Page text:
This article offers an analysis of intentionality for virtual objects and explores some of the ethical implications of this analysis. The main example which serves as a motivation for the article is the case of a Chinese gamer who, in 2005, committed murder in retaliation for the theft of a virtual object, the theft of his virtual dragon sabre. The intentional analysis reveals that the way in which we experience virtual objects shares a structural similarity with the way in which we experience physical objects. Both virtual and physical objects are accessible through action and intersubjectively available. The final part of the article introduces three ethical points based on the intentional analysis. First, virtual objects can have the same ethical significance as physical objects. Second, it will be important to consider empirical results on the factors which influence one’s subjective level of immersion in the virtual world. Finally, the intentional analysis of virtual objects suggests specific questions for future research.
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See "Chinese gamer sentenced to life" BBC, 8 June 2005. http://news.bbc.co.uk/2/hi/technology/4072704.stm.
One option, explored and rejected by Crane, is to deny that relations entail the existence of their relata. For a critical discussion of this move, see Crane (2001: 24 and 25).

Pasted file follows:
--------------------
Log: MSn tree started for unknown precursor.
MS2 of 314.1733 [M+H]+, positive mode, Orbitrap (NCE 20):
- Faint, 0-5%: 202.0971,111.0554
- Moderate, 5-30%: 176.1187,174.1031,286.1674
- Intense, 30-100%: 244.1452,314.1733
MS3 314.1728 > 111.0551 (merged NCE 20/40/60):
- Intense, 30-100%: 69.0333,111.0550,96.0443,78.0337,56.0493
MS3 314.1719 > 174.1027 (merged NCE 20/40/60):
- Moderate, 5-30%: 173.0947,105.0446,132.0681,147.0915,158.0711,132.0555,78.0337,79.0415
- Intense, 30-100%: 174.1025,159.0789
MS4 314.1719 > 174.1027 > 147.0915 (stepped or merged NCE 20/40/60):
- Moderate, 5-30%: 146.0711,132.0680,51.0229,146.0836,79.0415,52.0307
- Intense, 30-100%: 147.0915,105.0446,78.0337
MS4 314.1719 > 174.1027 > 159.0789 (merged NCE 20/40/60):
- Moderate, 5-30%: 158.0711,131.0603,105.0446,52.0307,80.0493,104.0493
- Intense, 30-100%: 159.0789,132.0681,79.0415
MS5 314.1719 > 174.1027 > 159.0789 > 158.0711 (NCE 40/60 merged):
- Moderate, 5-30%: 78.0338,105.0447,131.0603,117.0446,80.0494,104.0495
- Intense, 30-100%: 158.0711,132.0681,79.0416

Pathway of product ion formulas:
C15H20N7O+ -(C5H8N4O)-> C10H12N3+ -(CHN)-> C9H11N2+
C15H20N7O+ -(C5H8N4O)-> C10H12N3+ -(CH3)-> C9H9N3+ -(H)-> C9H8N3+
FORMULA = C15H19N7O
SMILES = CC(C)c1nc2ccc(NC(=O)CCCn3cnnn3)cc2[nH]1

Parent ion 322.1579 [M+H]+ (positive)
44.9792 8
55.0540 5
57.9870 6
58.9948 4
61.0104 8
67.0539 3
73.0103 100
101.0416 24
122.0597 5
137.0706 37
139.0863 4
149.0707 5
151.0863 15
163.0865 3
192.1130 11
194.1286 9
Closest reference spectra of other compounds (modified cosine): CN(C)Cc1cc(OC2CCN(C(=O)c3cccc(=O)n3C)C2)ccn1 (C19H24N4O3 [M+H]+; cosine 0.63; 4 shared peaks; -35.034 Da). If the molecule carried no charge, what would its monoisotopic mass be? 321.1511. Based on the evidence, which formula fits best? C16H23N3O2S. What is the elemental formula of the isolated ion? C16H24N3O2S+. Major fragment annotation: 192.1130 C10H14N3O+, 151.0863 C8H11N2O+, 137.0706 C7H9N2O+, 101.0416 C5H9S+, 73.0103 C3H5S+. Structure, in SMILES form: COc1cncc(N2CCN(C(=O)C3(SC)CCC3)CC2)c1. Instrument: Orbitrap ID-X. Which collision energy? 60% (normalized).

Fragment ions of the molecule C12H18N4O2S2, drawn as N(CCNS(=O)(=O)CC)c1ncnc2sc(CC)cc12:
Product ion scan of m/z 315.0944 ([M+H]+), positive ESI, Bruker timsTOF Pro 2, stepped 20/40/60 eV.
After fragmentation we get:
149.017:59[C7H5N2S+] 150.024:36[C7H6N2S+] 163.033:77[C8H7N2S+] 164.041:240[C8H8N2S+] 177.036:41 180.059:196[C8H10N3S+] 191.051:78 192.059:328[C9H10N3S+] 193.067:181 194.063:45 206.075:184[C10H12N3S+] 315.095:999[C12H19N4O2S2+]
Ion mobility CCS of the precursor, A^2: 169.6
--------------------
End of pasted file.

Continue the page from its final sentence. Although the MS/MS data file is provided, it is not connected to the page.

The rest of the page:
Here I am assuming a particular level of sophistication in the virtual environment. One can imagine rudimentary virtual environments in which exploration is not possible. The virtual environments widely used today allow for the kind of exploration I am discussing. Obvious examples include World of Warcraft and Second Life.
Although I will not pursue it here, there is an interesting question as to whether other players experience the object itself, or merely a representation of the object. Similarly, one could argue that all players involved only experience a representation of the object. I thank an anonymous referee for raising this issue.
For an example of virtual events with real-world impact that is less extreme than the case of Qiu Chengwei, consider what is known as the Battle of B-R5RB, which occurred in the MMORPG Eve Online. The battle occurred in late January 2014 and is estimated to have destroyed between $300,000 and $500,000 in virtual starships. See http://community.eveonline.com/news/dev-blogs/the-bloodbath-of-b-r5rb/. I thank Yann Wilhelm for drawing my attention to this virtual battle.
I thank an anonymous referee for raising this point.
"Link" is the hero, the player's character, in the game. The review appeared in The Guardian on 11 November 2011.
Issues become more complex when we consider that many virtual environments are places in which games are played. For a discussion of this issue, see Lastowka (2010: chapter 6).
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This research has been supported by the EC Project VERE, funded under the EU 7th Framework Program, Future and Emerging Technologies (Grant 257695).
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Madary, M. Intentionality and virtual objects: the case of Qiu Chengwei’s dragon sabre. Ethics Inf Technol 16, 219–225 (2014). https://doi.org/10.1007/s10676-014-9347-4
- Virtual objects
- Virtual reality